Working as program manager for a Christian women’s recovery program is a joy. Most of the time the women coming to us are ready for a real change in their lives and, having tried so many other routes, are now ready to give God’s way a chance. Yesterday, however, I had a conversation with a young woman who, having submitted an application, was now deciding whether or not she wanted to come into our program. When I asked her about her faith life, she first told me she was agnostic. Then she said that, although she believed in God and, in fact, felt she had a personal relationship with God, she did not believe in organized religion.
In our program the women attend a minimum of 2 hours of church worship/Bible study on Sunday morning, then Bible study on Wednesday night, and all of our curriculum is Bible based. When I told this young woman that, she said that she would not be interested in our program.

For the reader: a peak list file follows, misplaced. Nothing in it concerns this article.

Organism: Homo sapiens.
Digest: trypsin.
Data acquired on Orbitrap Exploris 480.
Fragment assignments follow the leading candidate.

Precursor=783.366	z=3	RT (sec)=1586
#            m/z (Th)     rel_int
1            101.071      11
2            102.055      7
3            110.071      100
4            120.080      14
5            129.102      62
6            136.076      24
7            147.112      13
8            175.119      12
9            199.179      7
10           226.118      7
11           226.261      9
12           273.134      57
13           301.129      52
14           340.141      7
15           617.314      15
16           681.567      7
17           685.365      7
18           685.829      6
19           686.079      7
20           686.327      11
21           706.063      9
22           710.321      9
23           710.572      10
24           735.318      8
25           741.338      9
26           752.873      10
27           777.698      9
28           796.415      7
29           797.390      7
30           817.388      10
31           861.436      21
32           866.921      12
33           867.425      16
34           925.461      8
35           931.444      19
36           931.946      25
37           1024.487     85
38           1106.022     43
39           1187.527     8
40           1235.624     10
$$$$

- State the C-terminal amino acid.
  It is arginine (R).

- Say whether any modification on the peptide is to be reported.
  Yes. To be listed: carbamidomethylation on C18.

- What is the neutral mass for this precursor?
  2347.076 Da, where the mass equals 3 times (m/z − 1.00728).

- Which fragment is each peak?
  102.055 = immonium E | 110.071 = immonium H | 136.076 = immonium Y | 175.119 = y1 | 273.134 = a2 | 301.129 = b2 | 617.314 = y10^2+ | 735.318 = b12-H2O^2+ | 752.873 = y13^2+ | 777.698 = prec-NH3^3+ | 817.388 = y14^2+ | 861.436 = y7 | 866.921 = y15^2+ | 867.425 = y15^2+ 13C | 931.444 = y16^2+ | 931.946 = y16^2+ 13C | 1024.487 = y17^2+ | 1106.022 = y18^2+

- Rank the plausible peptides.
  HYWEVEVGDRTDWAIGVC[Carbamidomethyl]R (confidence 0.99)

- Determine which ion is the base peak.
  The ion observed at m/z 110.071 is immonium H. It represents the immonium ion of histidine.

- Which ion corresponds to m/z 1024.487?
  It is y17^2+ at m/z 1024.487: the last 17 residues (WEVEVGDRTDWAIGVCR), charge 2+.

It breaks my heart that so many people fail to appreciate the benefits of church. Oftentimes they are simply using it as they would any consumer good, to get what they want. Or they perceive it to be only imposing constraints and demands and avoid it like the plague. How can we believe that we have real Christianity when we practice only a minimal kind of vertical engagement with God and forswear any engagement with His people in the horizontal dimension? There is a real aversion to accountability with other Christians. It’s as though people say, “you have no right to tell me how to live or to hold me accountable to any kind of standard.”
In my other role as director of adult Christian education in a local United Methodist Church, I have a hard task I need to address. An individual in a leadership role needs to be confronted about some issues that have been reported to me. I accept that it is my responsibility to address the issue. If I ignore it and let it go, it could do irreparable harm to others spiritually. It has already led to some confusion for some young Christians.
Sometimes I just want to scream when I see people within the church, especially people who’ve risen to levels of leadership, fail to “get it” and being careless about the impact of their behavior on others. It’s in those moments that I have to remember how patient God has been, and continues to be, with me. And I have to turn to Him and plead for myself to be given the grace to handle this part of Christian life with grace, too.